In 2020, Amazon released its biggest update ever for the Fire TV OS. Unfortunately, if you’re a fan of the old look and feel of Amazon’s streaming devices, you’re out of luck. You can’t skip the update, and I haven’t found anyone yet that’s been able to force a downgrade back to the old UI.
That’s not to say that it’s terrible.
On the contrary, I really like the new version!
Changes to the Fire OS UI
I’ve always had my issues with the old Amazon Fire OS UI.
In fact, one of the main reasons why I prefer Android TV over FireSticks is because I was frustrated with the Amazon interface.
The menu was all the way at the top of the screen, which was a pain to get to, depending on where you were in the menu system.
It was also tough to find content that came with your Amazon Prime subscription that you didn’t have to pay extra for.
Both of those things have been fixed in the new UI.
The menu bar is now in the center of the screen, underneath the scrolling feature image. To be fair, it’s a small change, as you can still scroll down a screen for what feels like forever. But this feels like it’s easier to find the stuff that’s important to me.
There’s also a Free to Me section that is a welcome improvement. It still only highlights content on Amazon Prime Video, but it’s a start.
Live TV Guide
It seems easier to get free live TV these days. While you won’t necessarily find the local channels you’d see through your cable company, there’s enough to keep you occupied.
Right out of the box, Amazon links to free live TV channels from IMDB TV and Plex.
If you subscribe to premium live TV services like Sling, Hulu, or YouTube TV, those will also appear in the guide.
The guide will show any shows that are coming up in the next two weeks. So if you want to plan your schedule around your favorite TV show, you have that option.
All in all, the live TV guide isn’t an Earth-shattering feature. You can download apps for these services and watch directly from there.
Still, it’s nice to access them all right in one place.
Amazon Fire TV Cube: Video Performance
I used the Amazon Fire TV Cube as my primary streaming device for a few days and was pleased with the results.
For Plex and Kodi, I played several movie and music files from my personal library. Both run from a Windows 10 server, hardwired via Ethernet.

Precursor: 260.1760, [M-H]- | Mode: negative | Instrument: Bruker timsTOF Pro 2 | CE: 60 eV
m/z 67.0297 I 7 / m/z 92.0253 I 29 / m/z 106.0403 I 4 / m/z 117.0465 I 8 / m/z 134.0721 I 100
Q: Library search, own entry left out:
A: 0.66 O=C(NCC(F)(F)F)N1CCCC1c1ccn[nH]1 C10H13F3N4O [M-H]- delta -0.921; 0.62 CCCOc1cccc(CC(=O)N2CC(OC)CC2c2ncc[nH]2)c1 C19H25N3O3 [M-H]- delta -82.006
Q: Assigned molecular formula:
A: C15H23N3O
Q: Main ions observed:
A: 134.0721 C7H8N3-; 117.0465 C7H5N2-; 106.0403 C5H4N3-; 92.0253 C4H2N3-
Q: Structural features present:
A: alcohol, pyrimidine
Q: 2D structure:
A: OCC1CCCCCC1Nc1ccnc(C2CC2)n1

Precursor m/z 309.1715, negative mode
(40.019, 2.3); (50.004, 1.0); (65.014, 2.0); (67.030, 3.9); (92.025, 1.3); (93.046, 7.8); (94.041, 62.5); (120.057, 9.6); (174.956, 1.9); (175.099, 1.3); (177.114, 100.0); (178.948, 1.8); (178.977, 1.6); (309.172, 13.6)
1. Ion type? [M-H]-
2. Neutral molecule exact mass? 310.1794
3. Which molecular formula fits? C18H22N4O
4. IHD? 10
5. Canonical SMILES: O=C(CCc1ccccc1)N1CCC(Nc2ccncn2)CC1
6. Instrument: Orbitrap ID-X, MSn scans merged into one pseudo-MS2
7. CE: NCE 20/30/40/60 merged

For YouTube, Netflix, and Amazon Prime Video, I tested HD and 4K video. I looked for dropped frames, stuttering, and resolution.
My home network uses a Ubiquiti US-8-150W gigabit Ethernet switch and a UAP-AC-PRO-US wireless access point. It provides much more network capacity than I need, so if there are any network slowdowns, I can usually rule out the network as the cause.
Netflix \ Amazon Prime Video
Let’s start with the easy one.
Obviously, Amazon Prime Video’s performance is going to be stellar. It had better be at a $50 premium to the FireStick 4K. For that extra cost, you get a seamless 4K streaming experience across both Amazon Prime Video and Netflix.
Menus are snappy, with absolutely no delay when switching between menus. Previews almost instantly, and the audio quality is impressive.
In short, if you get most of your content from Amazon Prime Video, this is as good as it will get.
YouTube and Amazon have had a rocky relationship over the years. Back in 2017, there was a time when Google pulled the YouTube app off Amazon’s platform.
Since then, YouTube has returned to FireSticks and the Fire TV Cube, but there’s always that risk that it will go away again. Amazon still doesn’t carry the new Chromecast with Google TV, so this feud will probably continue.
That said, YouTube playback is on par with the Chromecast and the NVIDIA Shield TV. 4K videos start immediately and play at their full resolution without any dropped frames.
Transcoding movies is where the Fire TV Cube’s AmLogic S922X really shows its power. Movies take a few seconds to start, but Plex playback was outstanding once they did. I only encountered one minor stutter in several hours of watch time.
Fast-forward and rewind were as seamless as I’ve seen from anything except my 2017 NVIDIA Shield Pro. There were slight delays while skipping to new chapters, but nothing took me out of the viewing experience.
Streaming music from my Plex server was even better. Playback started immediately. Even skipping to different artists and albums, the music continued without a hitch.
Installing Kodi on the Fire TV Cube or FireStick takes some work. It’s not in the Amazon App Store, so you must sideload it. I wrote a tutorial that walks you through how to do it on the new Fire OS interface, but it’s still an extra step that some people might not want to take.
Once you get it installed, Kodi performs really well. The interface looks good, and the performance is outstanding.
As far as Kodi playback is concerned, I put the Fire TV Cube on the same level as the NVIDIA Shield…and that’s saying something.
The Verdict: Is the Amazon Fire TV Cube Worth It?
I think the Amazon Fire TV Cube occupies a perfect little niche in the streaming device segment. It’s not entirely on par with the NVIDIA Shield Pro. Still, it’s much better than something like a Chromecast or a generic Android box.
Sure, you get support for Dolby Atmos and Dolby Digital and full 4K & HD streaming for Netflix, like the Chromecast. However, the Fire TV Cube performs much better for Kodi, Plex, and Amazon Prime Video.
On the flip side, you won’t get the raw power of the NVIDIA Shield, so gaming or running a Plex server on your Fire TV Cube can be hit-or-miss. But you’re not paying that expensive NVIDIA price tag either.
All-in-all, I think the 3rd Generation Amazon Fire TV Cube is a great streaming device for the money. It should be on everyone’s shortlist to look at.
- Octa-core processor that is 2X as powerful as Fire TV Stick 4K Max
- Support for Dolby Vision, HDR, and Dolby Atmos audio
- Netflix certified, Wi-Fi 6E compatible